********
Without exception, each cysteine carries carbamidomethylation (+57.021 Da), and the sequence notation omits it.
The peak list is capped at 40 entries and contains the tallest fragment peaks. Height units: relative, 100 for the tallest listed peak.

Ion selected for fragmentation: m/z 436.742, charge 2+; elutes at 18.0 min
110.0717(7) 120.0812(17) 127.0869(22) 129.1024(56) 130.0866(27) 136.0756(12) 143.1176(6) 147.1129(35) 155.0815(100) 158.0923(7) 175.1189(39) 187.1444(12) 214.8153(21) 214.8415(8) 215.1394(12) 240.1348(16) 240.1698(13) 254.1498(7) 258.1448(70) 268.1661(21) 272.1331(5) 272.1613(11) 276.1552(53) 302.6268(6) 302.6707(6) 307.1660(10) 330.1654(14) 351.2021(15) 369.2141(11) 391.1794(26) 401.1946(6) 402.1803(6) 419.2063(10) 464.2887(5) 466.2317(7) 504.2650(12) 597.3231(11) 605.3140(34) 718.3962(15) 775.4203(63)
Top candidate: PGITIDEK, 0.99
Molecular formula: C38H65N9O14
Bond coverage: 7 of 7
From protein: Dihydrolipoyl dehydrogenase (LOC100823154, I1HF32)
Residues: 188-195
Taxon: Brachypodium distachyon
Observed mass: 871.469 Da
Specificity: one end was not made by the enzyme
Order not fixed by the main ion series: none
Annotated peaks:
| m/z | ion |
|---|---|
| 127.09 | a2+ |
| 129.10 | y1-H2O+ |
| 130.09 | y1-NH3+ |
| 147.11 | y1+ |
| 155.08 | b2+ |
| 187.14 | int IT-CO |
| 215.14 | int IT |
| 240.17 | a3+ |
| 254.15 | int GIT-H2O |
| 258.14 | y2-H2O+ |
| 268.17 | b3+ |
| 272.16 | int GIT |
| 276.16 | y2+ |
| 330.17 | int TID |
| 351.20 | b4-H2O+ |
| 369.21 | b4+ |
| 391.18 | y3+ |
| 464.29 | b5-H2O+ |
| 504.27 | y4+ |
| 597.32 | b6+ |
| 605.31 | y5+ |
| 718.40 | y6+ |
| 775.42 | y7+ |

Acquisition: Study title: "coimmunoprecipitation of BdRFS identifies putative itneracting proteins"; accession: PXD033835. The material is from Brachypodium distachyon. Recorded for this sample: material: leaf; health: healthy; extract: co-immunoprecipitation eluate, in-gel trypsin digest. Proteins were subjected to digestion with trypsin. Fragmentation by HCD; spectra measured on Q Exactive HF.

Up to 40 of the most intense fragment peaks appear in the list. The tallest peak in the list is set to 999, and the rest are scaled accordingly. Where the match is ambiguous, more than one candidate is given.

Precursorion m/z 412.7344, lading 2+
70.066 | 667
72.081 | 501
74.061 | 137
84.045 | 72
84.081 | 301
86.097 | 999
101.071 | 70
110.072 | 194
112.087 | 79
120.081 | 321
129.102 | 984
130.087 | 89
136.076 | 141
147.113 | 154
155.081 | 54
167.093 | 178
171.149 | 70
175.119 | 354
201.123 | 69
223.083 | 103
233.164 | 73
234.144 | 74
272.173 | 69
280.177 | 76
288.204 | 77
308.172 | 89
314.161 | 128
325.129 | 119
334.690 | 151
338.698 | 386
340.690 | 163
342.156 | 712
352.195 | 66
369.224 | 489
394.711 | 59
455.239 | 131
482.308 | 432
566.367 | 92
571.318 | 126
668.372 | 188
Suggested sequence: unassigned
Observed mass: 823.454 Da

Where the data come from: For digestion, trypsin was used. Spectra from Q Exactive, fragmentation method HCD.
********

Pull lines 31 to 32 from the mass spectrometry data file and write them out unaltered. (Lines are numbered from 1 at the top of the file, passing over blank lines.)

| 351.20 | b4-H2O+ |
| 369.21 | b4+ |